Banks are hashing out a $10 billion settlement with federal regulators to halt a lengthy process of reviewing thousands of foreclosure cases for errors, after both sides concluded it was too expensive and not delivering enough assistance, according to people familiar with the discussions. The Wall Street Journal reports the potential agreement, which has yet to be completed, came after large banks voiced concerns with a process set up by the Office of the Comptroller of the Currency and the Federal Reserve over foreclosure-related abuses that surfaced more than two years ago, the people said. Industry officials argued to regulators that the process they created to compensate consumers has been taking too long and urged the officials to consider a different approach that would bring the foreclosure reviews to an end, the people said. The banks were required by regulators in April 2011 to conduct an exhaustive review of foreclosures and to compensate consumers in cases where consumers could demonstrate an error. Banks had already spent around $1.3 billion on consultants hired to manage this process, with another $2 billion to $3 billion in spending expected, the people said.
A Connecticut lawyer has cancelled his plans to sue the state for $100 million for failing to protect children in the Sandy Hook Elementary School massacre — at least for now. Personal injury attorney Irving Pinsky, who initially filed a request to sue the state late last week, told CBS affiliate WFSB on Tuesday that he will likely file papers to have the request withdrawn, “to calm the waters of all the stress some people seem to feel about this.” Pinsky represents the family of a six-year-old who survived the Dec. 14 rampage during which Adam Lanza killed 20 children and six adults, before taking his own life. The lawyer told WFSB he had received threats since filing the suit, including on his life. On Monday, Connecticut Attorney General George Jepsen’s office released a statement, in which he said that he was “aware of no facts or legal theory under which the state of Connecticut should be liable for causing the harms inflicted at Sandy Hook Elementary School.” ”The proposed lawsuit is utterly groundless,” Jepsen told Eyewitness News Tuesday. “The facts don’t support the contention the state somehow showed neglect.”
Pennsylvania Gov. Tom Corbett said Tuesday he plans to sue the NCAA in federal court over stiff sanctions imposed against Penn State in the wake of the Jerry Sandusky child sexual abuse scandal. The Republican governor scheduled a news conference today on the Penn State campus to announce the filing in U.S. District Court in Harrisburg, Pa. A person associated with the university and knowledgeable about the matter, speaking on the condition of anonymity because the lawsuit had not been filed, told The Associated Press that it is an antitrust action. The NCAA sanctions, which were agreed to by the university in July, included a $60 million fine that would be used nationally to finance child abuse prevention grants. The sanctions also included a four-year bowl game ban for the university’s marquee football program, reduced football scholarships and the forfeiture of 112 wins but didn’t include a suspension of the football program, the so-called death penalty.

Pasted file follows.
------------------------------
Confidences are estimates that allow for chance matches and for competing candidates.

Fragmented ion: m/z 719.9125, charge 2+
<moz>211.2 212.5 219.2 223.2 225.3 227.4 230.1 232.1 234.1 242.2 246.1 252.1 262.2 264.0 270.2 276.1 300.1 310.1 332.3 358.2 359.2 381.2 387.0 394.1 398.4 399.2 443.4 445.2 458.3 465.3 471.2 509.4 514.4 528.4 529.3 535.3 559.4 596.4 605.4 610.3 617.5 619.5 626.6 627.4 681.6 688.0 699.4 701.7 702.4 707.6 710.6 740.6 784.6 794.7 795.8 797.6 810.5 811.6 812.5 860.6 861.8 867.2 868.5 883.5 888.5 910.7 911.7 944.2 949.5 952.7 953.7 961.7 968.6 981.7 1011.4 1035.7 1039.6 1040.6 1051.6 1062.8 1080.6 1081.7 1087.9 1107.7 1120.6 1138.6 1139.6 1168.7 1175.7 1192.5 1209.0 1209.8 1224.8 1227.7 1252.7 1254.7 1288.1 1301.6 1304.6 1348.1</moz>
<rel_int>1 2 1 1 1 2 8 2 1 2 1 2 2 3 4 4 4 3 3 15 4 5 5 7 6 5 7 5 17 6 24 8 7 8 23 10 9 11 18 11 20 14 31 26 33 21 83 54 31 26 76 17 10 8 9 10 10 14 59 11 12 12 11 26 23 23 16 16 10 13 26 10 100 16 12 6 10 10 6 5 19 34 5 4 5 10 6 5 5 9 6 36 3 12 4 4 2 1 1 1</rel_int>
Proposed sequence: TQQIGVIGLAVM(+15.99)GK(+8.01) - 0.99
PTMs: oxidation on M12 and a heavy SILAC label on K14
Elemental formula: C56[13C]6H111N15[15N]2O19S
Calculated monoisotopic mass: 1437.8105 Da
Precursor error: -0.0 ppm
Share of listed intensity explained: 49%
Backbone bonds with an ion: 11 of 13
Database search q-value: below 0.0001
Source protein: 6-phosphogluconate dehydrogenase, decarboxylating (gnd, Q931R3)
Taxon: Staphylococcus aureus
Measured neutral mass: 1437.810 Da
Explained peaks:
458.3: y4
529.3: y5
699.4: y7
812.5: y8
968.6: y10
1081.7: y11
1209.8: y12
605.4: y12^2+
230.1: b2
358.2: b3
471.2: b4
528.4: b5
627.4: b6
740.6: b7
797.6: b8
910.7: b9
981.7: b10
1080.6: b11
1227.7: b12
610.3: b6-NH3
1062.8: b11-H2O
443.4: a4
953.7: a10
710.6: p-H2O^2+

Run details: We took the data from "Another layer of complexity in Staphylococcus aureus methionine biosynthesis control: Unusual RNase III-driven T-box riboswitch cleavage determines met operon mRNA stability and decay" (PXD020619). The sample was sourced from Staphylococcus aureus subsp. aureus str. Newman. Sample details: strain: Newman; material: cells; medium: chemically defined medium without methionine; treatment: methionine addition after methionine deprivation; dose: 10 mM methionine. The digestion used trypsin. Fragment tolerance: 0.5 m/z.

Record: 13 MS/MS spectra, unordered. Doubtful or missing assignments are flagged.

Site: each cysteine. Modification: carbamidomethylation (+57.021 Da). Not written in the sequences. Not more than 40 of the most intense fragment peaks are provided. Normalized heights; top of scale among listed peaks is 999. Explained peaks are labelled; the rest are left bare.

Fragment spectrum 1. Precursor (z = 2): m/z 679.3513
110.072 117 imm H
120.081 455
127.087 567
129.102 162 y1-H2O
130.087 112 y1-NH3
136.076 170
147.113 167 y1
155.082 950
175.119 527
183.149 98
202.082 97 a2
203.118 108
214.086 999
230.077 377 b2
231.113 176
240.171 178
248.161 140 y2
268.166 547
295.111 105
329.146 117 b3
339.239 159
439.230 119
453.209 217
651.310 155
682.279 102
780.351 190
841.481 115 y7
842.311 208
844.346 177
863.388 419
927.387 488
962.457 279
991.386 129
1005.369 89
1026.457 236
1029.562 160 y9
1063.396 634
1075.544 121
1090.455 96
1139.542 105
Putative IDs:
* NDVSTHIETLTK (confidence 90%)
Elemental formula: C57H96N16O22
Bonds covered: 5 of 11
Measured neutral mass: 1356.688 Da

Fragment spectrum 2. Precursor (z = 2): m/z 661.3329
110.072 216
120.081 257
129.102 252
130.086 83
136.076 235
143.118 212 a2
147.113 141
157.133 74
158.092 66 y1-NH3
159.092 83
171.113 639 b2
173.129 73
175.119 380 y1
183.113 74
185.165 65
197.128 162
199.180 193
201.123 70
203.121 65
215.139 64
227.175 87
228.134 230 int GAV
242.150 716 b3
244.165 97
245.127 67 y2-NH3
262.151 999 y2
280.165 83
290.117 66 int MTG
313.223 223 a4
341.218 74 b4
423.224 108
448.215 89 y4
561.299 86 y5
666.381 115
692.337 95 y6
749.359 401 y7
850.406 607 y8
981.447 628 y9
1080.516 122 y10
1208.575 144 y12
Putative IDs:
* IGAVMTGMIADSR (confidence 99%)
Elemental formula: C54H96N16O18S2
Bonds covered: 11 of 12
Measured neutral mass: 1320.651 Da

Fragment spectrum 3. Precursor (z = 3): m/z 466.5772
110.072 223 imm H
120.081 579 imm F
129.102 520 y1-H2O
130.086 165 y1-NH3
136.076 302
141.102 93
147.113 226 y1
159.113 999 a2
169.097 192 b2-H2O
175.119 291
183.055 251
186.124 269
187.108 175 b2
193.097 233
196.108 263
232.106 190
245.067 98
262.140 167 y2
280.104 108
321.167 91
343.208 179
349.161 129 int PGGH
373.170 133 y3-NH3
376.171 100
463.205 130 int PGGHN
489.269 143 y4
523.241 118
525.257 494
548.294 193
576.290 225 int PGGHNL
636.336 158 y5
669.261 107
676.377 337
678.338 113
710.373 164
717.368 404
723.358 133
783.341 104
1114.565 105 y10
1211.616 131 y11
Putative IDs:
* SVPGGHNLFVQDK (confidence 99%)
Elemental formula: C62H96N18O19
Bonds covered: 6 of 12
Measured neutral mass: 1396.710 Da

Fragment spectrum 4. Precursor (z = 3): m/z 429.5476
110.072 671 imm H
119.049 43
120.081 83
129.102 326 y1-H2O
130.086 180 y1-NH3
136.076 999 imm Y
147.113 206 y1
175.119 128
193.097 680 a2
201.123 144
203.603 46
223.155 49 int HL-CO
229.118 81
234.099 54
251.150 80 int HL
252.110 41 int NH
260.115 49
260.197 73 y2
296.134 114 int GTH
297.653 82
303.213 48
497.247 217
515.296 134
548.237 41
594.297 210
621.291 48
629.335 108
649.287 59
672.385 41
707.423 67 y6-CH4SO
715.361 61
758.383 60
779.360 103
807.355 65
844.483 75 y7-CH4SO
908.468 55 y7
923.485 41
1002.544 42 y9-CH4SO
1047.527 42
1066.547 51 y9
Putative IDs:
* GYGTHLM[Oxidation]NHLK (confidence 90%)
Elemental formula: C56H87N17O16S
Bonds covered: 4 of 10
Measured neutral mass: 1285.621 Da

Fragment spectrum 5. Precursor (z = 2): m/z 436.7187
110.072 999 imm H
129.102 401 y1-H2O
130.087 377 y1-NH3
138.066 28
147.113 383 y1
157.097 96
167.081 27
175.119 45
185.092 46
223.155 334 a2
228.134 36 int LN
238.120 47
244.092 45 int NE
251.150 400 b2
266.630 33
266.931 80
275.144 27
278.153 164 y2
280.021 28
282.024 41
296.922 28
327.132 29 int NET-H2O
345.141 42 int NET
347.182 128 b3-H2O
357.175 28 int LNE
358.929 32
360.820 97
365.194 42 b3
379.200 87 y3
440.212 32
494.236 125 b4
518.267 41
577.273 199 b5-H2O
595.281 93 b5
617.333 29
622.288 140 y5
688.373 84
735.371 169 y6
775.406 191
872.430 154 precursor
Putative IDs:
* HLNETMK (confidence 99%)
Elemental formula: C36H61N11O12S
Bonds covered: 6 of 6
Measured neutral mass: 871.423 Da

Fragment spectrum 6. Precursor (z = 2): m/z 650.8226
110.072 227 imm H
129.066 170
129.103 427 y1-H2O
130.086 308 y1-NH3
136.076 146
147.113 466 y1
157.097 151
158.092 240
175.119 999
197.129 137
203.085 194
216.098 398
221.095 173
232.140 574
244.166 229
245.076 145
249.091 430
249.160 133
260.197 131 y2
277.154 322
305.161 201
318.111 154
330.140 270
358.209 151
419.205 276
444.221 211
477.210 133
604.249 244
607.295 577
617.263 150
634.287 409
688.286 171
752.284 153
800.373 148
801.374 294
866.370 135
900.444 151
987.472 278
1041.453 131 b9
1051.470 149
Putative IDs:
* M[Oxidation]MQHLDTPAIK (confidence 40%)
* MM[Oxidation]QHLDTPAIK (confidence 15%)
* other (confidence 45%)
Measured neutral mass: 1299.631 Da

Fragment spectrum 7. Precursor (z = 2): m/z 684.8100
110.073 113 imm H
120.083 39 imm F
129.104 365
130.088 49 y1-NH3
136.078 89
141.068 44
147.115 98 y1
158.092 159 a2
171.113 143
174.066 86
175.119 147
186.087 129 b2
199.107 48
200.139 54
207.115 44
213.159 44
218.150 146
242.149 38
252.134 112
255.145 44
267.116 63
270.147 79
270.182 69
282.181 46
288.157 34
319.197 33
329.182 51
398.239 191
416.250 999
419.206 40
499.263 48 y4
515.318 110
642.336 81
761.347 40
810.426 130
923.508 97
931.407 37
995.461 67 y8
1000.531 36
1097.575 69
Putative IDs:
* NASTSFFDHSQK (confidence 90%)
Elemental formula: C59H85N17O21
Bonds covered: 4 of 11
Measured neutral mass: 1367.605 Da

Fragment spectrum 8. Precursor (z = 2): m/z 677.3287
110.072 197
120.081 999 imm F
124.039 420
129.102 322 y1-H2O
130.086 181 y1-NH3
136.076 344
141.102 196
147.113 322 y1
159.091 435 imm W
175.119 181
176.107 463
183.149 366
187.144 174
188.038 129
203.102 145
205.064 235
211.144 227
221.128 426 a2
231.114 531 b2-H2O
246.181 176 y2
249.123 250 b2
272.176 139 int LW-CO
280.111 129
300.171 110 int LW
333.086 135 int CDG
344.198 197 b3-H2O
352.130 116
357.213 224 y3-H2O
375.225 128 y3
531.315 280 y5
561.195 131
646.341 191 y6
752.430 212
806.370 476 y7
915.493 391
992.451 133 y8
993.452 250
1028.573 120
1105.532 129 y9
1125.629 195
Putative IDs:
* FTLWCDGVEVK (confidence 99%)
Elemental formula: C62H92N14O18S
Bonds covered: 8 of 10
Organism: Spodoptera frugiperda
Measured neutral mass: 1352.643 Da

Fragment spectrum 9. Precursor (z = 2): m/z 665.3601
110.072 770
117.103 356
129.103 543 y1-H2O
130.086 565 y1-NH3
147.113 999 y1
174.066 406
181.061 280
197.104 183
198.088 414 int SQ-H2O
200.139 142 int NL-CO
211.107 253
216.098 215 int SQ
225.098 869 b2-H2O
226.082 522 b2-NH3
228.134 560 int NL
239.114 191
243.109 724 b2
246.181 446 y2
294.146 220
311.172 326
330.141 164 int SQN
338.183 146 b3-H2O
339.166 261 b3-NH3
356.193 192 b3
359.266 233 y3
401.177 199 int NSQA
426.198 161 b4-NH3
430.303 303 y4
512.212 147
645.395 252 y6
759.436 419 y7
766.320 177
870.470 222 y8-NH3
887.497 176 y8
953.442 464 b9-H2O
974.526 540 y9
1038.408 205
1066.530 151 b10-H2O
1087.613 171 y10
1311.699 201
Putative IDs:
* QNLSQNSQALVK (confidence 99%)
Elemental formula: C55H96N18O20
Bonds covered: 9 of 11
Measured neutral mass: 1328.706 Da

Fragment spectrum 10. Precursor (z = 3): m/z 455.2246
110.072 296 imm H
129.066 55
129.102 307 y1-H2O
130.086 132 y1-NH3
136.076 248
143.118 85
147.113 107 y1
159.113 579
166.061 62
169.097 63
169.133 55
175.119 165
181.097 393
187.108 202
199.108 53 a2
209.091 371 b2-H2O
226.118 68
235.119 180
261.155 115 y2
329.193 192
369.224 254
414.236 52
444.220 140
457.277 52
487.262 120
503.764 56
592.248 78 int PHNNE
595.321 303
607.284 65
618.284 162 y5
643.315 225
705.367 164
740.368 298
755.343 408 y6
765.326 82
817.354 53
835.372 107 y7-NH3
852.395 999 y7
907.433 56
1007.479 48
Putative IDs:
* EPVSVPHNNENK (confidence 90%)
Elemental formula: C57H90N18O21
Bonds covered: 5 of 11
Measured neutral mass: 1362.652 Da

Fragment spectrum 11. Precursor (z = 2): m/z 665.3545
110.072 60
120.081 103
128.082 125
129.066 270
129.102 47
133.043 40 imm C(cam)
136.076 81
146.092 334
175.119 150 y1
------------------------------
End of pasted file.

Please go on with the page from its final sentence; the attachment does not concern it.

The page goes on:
Texas can cut off funding to Planned Parenthood’s family planning programs for poor women, a state judge ruled Monday, requiring thousands to find new state-approved doctors for their annual exams, cancer screenings and birth control. Judge Gary Harger said that Texas may exclude otherwise qualified doctors and clinics from receiving state funding if they advocate for abortion rights. Texas has long banned the use of state funds for abortion, but had continued to reimburse Planned Parenthood clinics for providing basic health care to poor women through the state’s Women’s Health Program. The program provides preventive care to 110,000 poor women a year, and Planned Parenthood clinics were treating 48,000 of them. Planned Parenthood’s lawsuit to stop the rule will still go forward, but the judge decided Monday that the ban may go into effect for now. In seeking a temporary restraining order, Planned Parenthood wanted its patients to be able to see their current doctors until a final decision was made.
A federal judge will soon decide whether your next tank of gas or bottle of soda comes with a prominent apology from the Marlboro man and Joe Camel. A recent ruling ordering a multimedia blitz stating that the nation’s largest tobacco companies lied about the dangers of smoking left open the possibility that retailers could be required to post large displays with the mea culpas. Retail trade groups are upset about the possibility the displays would commandeer their most valuable selling space and imply their own guilt-by-association. As part of a case the government brought in 1999, U.S. District Judge Gladys Kessler last month ordered the tobacco companies to pay for corrective statements on cigarette packs, in print and on TV, radio and the Internet. The statements also must disclose smoking’s health effects, including the death on average of 1,200 people a day. While the cigarette makers and the Justice Department this month began discussing how to carry out the corrective statements, a footnote in the ruling said the issue of whether retailers that have agreements with tobacco companies to sell their products – which most sellers do – will have to place the placards front and center in their stores “will be resolved in the near future.”